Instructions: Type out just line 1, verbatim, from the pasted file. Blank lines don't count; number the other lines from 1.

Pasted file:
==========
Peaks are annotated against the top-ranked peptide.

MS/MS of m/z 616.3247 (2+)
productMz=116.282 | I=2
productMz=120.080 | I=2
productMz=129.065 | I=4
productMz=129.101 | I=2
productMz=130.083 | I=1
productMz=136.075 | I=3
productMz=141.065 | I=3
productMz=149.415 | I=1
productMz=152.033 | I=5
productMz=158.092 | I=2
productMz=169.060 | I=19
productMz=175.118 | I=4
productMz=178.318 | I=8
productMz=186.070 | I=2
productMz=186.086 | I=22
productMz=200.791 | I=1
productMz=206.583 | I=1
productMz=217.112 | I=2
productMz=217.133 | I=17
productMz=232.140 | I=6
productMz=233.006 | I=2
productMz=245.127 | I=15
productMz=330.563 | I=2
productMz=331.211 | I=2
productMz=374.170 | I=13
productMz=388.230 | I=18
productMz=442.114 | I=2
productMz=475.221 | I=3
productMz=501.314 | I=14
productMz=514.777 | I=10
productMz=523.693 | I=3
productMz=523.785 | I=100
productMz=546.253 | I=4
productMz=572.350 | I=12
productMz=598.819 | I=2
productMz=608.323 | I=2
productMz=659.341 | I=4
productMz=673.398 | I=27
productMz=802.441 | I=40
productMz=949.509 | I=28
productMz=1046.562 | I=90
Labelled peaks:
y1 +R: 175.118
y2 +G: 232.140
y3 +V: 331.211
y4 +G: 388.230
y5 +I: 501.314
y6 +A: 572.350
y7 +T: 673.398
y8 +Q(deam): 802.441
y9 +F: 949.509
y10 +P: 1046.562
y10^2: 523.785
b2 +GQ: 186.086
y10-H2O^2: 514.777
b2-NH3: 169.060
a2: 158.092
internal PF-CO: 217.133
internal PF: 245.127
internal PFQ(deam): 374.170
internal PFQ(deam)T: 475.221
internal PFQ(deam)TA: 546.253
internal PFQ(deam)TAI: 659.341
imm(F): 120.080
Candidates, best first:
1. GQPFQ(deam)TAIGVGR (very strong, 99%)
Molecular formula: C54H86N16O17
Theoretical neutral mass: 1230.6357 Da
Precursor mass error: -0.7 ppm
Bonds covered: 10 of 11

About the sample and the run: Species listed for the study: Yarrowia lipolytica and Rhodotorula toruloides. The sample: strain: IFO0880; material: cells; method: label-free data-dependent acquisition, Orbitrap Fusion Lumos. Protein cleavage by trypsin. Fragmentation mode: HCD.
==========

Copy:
Peaks are annotated against the top-ranked peptide.